Tuesday, December 7, 2010

"We Need To Talk"

The strict and no-nonsense planet, Saturn, is drifting across the House of Regeneration and Change at the moment. It may be that we're going to see former boundaries shifted to make room for new endeavors. Or perhaps something that was once permissible is no longer within the realm of proper behavior. It's time to assess your own boundaries and limits and where you stand with others. Perhaps there's a conversation coming up with those close to you to redefine the parameters of the relationship.

Speaking of such conversations, I've come to the conclusion that there is no more frightening opening to a conversation than four little words: "We need to talk." Or some variation thereof. Be it from a lover, a friend, a parent, a sibling, a teacher...those four words can set your heart racing. Your brain immediately begins conjuring up all possible topics of conversation and they're rarely positive ones, right? Why might this person be upset with me? What have I done recently to anger someone? Is there someone else involved? Where will this lead? Is this going to change the whole relationship? Is it going to be awkward after this? And so on. The mind just trips over the multitude of potential sources for this pending discussion.

The worst, of course, is when it's soemthing postponed. You're lucky if you get the, "We need to talk" immediately followed by the dreaded discussion. There's less time to panic. More often than not, though, there's a wait period. The words are said, and of course, you respond with something like, "Um, okay. Let's talk." To which, they respond, "No, not right now. We'll talk later." This further compounds the disaster initiated by the "We have to talk." Now, your brain has plenty of time to review scenarios. You've started to develop possible topics and the manner of conversation that will cover those topics. You're planning your responses in advance. You're ready.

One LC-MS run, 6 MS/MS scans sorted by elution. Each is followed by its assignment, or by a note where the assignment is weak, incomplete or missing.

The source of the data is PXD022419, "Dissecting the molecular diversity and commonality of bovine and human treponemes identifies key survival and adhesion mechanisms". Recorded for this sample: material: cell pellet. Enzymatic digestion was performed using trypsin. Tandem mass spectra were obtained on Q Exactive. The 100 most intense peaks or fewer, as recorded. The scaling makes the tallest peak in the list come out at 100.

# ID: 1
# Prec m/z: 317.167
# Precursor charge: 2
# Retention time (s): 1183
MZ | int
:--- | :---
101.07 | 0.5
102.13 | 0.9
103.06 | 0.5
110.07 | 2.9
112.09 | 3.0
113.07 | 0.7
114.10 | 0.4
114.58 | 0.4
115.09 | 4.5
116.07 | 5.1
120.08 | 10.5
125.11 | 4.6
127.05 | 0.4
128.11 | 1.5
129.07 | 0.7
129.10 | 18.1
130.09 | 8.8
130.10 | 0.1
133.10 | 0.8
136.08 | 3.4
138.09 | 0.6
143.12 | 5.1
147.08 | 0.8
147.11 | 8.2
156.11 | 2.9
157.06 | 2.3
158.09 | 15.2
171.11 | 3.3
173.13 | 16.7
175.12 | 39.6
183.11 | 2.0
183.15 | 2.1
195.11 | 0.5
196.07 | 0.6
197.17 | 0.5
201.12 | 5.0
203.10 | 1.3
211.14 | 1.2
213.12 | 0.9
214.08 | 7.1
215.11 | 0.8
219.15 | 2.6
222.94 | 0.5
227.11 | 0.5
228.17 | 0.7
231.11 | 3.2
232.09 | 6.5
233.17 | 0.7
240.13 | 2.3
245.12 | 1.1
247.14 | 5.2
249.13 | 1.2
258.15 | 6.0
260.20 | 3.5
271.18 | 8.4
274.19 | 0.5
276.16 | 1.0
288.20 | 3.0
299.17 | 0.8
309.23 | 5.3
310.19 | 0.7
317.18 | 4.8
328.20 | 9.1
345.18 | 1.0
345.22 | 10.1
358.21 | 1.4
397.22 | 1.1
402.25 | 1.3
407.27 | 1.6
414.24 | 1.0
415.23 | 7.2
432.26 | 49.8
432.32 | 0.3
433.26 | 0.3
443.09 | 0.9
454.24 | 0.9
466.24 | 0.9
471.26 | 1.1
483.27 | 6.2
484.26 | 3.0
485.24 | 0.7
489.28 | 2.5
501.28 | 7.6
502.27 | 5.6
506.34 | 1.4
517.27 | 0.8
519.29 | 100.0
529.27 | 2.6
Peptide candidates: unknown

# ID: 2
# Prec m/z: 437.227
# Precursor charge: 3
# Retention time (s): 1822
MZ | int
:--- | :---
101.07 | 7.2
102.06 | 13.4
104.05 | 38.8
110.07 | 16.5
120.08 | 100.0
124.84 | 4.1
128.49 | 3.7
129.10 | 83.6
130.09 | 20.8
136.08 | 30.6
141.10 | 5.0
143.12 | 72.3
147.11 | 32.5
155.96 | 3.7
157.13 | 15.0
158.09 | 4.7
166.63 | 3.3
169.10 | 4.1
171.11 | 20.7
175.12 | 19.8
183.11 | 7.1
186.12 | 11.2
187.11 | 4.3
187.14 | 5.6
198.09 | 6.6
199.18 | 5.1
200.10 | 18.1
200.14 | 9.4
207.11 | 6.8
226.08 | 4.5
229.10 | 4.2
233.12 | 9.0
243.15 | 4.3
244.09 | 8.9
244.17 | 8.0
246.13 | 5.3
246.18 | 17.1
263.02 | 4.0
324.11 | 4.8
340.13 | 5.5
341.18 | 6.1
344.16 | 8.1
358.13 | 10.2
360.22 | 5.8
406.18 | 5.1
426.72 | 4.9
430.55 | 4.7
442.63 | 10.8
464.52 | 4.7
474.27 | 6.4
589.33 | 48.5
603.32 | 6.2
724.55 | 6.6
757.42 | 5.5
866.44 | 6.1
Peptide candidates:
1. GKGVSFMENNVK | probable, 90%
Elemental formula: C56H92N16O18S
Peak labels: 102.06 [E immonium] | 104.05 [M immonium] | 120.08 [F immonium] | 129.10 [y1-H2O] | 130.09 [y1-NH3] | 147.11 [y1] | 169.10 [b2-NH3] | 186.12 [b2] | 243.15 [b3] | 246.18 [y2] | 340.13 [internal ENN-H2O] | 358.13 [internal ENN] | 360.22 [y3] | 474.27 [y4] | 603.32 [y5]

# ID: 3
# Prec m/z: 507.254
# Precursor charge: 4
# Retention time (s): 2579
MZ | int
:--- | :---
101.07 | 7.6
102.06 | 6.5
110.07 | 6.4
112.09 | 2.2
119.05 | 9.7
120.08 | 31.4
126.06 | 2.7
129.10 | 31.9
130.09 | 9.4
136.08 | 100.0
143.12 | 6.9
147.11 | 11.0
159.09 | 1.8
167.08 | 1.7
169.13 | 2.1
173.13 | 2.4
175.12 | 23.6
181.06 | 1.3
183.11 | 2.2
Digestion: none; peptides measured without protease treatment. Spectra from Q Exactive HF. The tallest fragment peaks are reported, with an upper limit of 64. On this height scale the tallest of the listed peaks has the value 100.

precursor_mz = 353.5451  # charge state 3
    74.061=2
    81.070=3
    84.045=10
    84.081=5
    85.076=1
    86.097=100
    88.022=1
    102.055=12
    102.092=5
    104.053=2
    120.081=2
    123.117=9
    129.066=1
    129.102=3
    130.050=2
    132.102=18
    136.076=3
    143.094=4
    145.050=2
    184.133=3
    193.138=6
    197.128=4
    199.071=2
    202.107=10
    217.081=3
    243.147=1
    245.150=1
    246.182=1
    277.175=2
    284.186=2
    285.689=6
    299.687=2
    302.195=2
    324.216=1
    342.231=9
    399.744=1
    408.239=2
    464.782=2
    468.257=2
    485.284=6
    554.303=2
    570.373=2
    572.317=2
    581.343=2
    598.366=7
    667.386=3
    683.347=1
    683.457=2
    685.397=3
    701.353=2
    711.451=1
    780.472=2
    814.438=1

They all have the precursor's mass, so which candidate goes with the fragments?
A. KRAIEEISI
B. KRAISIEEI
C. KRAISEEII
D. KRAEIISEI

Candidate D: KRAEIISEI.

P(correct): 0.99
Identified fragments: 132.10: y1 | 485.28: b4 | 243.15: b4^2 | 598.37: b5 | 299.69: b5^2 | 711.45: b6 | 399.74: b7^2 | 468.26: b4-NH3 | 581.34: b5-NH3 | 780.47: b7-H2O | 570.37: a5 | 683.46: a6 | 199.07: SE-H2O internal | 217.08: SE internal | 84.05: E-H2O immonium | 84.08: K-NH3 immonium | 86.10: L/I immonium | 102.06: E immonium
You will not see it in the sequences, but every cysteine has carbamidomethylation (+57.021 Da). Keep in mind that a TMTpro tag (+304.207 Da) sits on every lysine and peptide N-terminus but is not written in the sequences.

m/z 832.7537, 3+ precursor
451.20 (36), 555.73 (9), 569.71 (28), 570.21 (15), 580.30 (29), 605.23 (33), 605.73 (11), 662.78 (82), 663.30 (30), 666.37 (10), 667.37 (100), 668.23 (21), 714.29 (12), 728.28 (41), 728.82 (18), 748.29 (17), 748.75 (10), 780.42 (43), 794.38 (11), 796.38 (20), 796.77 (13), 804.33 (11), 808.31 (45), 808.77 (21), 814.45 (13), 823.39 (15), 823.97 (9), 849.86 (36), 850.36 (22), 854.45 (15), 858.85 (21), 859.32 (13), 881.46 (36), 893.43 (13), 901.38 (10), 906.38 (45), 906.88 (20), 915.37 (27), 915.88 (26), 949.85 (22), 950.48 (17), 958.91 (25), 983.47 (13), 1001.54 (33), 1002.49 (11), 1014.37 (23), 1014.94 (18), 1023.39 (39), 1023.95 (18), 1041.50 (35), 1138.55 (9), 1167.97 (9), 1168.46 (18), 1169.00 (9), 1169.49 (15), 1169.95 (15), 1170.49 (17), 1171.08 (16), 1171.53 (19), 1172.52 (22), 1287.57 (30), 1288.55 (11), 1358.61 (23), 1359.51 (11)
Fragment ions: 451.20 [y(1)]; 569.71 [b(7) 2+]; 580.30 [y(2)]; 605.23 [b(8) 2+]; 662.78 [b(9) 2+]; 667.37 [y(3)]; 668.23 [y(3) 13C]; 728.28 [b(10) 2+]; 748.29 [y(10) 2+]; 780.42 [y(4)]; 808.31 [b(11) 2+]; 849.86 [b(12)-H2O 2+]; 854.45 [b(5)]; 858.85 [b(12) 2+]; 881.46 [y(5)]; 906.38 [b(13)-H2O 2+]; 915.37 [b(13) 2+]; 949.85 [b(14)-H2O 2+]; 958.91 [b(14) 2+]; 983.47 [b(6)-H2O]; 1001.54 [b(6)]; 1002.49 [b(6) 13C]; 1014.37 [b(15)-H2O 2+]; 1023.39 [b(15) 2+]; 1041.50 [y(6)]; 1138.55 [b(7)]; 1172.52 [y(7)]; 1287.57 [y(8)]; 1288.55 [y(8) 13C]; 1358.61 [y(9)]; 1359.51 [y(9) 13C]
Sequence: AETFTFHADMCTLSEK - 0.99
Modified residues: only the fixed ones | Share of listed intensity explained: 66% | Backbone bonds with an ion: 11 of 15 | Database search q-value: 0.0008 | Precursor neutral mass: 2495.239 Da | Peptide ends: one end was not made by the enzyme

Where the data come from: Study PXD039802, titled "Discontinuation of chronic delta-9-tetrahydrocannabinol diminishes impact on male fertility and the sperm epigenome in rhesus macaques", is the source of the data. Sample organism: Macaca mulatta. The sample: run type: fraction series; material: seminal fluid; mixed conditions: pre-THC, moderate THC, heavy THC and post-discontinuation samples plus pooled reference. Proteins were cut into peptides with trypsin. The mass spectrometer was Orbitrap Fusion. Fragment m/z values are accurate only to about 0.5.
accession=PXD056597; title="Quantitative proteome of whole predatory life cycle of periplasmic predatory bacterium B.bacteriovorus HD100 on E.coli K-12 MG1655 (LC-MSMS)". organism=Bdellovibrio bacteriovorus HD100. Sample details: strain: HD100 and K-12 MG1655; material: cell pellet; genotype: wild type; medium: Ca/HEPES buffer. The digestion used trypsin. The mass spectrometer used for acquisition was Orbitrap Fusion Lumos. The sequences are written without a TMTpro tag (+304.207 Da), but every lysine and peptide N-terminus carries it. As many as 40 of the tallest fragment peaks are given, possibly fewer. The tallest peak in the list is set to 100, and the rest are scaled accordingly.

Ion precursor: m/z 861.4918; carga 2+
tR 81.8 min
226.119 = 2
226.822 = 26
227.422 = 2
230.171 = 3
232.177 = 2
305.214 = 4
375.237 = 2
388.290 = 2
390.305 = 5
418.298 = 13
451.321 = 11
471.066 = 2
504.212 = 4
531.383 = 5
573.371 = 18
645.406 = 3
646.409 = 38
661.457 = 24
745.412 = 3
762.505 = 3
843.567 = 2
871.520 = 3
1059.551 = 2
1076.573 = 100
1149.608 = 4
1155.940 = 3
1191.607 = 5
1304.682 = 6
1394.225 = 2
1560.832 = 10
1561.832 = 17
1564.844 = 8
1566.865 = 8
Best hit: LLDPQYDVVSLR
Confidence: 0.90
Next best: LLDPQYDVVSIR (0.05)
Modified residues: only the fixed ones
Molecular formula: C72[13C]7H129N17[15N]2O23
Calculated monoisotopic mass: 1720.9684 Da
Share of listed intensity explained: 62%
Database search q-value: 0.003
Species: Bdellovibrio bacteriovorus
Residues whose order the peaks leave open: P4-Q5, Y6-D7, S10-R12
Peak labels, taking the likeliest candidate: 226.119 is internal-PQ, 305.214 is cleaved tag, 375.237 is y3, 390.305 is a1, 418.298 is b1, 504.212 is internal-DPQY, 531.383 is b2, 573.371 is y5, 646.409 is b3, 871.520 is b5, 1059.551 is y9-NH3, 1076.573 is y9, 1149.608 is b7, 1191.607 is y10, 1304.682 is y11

And usually, it's nothing serious. After all, this person is in your life for a reason, right? They want you to succeed. They're supporting you. So, usually, it's nothing more than a, "Hey, is it okay if a friend stays at our place on Friday night?" or possibly a, "You didn't take out the trash." Something completely innocuous that would have never been cause for alarm if not set up with the introduction of doom.
I can only suggest that people use this phrase sparingly and with sensitivity. One can hope that as Saturn imposes its restricting influence on the House of Change, and boundaries shift, that most discussions do not begin with "We need to talk."

Monday, November 22, 2010

Extra Extra! Check the Curricular!

The two most masculine planets are bookending the exploratory sign of Sagittarius. There's an upsurge in passion for higher learning. People might feel a little bit of wanderlust. There will be a little more outward joy shown during the Sun's transit through happy-go-lucky Sagittarius.

Mars in Sagittarius brings up an interesting struggle about the priorities we form in life and when those value systems begin. Mars, with its aggression and passion, in a sign of learning, creates an almost dichotomous struggle between mind and heart. Unless, of course, your passion is learning.